Richard Dawkins has a new book out soon; ‘The Greatest Show on Earth: The Evidence for Evolution.’ An unfortunate title perhaps, bearing in mind the type of acts that have performed under that banner headline in the past. So is Dawkins no more than a travelling conjurer pulling bunnies out of hats in the name of science? Is his show cart of evolution just a charade of smoke and mirrors?
Let’s be frank, Dawkins is in reality more dangerous than a harmless travelling charlatan – the type of twisting rhetoric that Dawkins engages in is the type that leads to tyranny, not to respectful dialogue or family entertainment. He should be more careful, but he seems to have sacrificed his cares on some high alter; perhaps the million dollar book deals are clouding his judgment, but in reality his atheism leaves him unaccountable to anyone but himself or his atheist friends in the Royal Society. Yes, his rhetoric often appears to be as dangerous as that of the atheism of the twentieth century that led to fascist and communist regimes that abused human rights and led to the deaths of millions.
Dawkins is currently being serialised in The Times. A first article is Creationists, now they’re coming for your children.’ 24th August 2009 in which he makes unsubstantiated, fear-mongering statements and compare those who disagree with evolution to ‘Holocaust deniers.’ You only have to read some of the responses to his article to see the irrational fear that he has stirred up in people who claim to be acting purely in the name of reason. One wrote; “We must act now. Free people everywhere should unite and stamp out this menace” All in the name of reason of course.
How stupid is that? I won’t grace him with the platitude that he does not know what response his words have. He is too intelligent for that, but why is he doing it? Any belief on his part to moral superiority is pure fantasy.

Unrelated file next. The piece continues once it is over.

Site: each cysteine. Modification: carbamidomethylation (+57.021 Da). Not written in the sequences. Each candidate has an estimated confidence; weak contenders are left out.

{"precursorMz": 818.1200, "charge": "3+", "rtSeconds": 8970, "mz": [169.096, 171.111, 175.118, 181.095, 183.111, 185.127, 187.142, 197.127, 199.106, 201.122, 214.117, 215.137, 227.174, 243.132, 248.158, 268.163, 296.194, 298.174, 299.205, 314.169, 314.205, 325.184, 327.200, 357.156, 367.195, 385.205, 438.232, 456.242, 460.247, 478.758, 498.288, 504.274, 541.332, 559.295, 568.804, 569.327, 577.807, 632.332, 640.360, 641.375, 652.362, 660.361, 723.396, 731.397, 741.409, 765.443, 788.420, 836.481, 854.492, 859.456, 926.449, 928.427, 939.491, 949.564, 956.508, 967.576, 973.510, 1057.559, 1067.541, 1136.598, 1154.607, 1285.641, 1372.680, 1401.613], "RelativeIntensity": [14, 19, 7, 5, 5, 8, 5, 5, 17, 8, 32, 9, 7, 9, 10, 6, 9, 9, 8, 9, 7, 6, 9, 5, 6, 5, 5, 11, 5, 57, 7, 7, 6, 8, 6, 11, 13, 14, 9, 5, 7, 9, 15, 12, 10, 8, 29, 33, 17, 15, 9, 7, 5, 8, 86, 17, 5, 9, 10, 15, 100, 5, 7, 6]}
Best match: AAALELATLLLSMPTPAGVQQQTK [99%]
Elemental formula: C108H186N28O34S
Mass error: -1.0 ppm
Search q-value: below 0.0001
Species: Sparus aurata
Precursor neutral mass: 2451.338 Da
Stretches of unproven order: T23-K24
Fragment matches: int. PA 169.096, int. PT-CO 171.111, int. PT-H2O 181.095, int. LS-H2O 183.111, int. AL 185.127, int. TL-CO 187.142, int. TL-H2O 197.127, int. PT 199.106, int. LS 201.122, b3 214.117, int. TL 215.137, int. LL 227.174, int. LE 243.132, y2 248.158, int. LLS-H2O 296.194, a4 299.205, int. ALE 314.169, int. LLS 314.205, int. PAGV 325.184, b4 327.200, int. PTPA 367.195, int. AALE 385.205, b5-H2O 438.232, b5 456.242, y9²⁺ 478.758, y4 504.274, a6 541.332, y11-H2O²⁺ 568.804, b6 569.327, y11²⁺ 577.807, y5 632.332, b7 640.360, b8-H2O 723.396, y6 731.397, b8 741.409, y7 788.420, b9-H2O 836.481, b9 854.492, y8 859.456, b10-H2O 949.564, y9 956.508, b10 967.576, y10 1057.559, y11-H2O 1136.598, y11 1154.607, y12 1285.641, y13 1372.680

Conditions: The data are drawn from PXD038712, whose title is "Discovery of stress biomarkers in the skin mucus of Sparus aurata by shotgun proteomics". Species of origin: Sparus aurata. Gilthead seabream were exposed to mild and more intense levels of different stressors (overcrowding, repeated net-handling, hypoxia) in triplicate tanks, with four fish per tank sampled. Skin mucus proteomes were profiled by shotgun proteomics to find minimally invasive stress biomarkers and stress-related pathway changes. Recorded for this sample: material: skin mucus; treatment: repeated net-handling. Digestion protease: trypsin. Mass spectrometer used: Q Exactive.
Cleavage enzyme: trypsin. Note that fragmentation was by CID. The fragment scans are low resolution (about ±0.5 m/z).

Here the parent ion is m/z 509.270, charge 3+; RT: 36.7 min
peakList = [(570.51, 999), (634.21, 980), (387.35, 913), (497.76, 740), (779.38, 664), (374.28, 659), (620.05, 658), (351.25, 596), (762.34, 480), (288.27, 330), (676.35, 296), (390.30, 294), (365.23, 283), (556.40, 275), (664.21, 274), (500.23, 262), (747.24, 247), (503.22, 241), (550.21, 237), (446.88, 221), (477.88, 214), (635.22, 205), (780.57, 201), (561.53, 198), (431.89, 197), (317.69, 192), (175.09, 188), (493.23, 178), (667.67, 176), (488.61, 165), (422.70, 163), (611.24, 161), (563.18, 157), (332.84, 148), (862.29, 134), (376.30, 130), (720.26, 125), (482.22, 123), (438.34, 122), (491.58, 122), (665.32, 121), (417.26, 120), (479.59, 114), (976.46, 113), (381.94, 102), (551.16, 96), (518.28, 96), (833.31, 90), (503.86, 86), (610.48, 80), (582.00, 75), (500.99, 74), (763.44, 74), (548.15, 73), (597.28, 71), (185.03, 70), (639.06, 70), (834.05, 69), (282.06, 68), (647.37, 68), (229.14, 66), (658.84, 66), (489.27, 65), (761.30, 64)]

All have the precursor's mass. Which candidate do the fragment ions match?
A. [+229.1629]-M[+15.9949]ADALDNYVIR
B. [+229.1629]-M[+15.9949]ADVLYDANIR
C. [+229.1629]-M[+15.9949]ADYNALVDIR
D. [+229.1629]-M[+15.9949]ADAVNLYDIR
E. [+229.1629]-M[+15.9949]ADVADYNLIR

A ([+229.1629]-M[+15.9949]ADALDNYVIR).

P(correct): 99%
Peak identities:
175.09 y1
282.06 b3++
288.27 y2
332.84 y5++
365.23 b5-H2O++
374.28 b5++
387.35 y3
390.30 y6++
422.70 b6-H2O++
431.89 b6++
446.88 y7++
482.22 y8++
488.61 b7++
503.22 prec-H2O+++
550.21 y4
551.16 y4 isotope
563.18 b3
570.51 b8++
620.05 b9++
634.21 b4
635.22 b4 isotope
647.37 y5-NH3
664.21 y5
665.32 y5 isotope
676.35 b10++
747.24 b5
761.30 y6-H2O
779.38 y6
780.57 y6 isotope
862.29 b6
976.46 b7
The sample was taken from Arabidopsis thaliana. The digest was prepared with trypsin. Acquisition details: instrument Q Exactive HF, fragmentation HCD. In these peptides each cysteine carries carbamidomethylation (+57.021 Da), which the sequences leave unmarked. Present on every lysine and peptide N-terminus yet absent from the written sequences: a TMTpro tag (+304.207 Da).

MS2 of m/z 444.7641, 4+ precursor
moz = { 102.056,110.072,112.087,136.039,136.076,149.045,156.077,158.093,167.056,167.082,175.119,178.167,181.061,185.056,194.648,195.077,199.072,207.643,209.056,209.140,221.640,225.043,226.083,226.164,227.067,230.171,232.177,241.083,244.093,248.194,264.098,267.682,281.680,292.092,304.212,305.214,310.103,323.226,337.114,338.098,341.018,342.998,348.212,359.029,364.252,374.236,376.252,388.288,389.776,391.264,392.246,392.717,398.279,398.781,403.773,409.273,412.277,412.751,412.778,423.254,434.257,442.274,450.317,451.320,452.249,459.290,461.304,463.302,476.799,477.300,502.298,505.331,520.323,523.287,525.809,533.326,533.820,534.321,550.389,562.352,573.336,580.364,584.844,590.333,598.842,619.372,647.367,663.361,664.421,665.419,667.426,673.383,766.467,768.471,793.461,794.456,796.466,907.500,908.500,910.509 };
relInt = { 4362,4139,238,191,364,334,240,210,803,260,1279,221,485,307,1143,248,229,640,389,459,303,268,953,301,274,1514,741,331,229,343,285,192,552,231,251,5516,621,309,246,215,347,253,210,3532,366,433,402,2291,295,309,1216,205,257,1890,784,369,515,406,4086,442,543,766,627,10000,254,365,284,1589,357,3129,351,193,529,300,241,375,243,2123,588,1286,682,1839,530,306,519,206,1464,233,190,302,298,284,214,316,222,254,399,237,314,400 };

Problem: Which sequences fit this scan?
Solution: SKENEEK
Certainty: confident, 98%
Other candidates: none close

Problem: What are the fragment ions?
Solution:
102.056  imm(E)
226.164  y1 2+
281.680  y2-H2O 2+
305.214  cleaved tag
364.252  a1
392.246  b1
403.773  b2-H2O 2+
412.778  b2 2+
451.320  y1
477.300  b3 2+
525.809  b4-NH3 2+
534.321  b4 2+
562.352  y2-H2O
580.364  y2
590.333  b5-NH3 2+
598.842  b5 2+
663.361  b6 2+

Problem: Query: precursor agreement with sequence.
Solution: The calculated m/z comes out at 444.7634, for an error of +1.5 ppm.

I am sure Richard Dawkins is aware that Holocaust denial is illegal in some countries; perhaps it is his aim to make evolution denial illegal in those countries where there is a resistance to Darwinism. ‘If evolution cannot win in the market place of scientific ideas, then we’ll sure win in the courts once it is a mandated belief’ would appear to be the direction of his rhetoric. What is Dawkins afraid of? Can’t evolution hold its own in the science arena?
Next Dawkins thinks he ought to tell the Vicars and Bishops how to preach. He notes of course that all the leading clerics accept evolution, as if the authority of theologians will establish a truth in science.
But what of Dawkins’ scientific smoke and mirrors?
Nowhere in this article does he seek to qualify what he means by evolution. Evolution is a fact he asserts, a statement that even Henry Morris would have agreed with in part, but what type of evolution is ‘fact’? Natural selection of pre existing genetic information does not explain causally where that genetic information came from. Dawkins peddles the simplification that the process that gave a dalmatian spots is the same process that turns a bacterium into an ostrich, or a fish into a hippo. But Dawkins knows that neo-Darwinism is more complicated than that. The problem for Dawkins is that belief in evolution is dependant upon such over simplifications, because if people really understood the complexity of organic life and what is being claimed then they would not accept unguided molecule to man evolution. In other words evolution is rejected because people understand it too well, not too poorly, and Dawkins has to keep to the simple text to keep the illusion going.
So we may ask – why cannot Dawkins and others conduct the discussion of origins in a more rational manner without the type of smoke and mirrors and fear-mongering rhetoric that is being engaged in with his article? What is at stake really? Is it science or is it his atheism?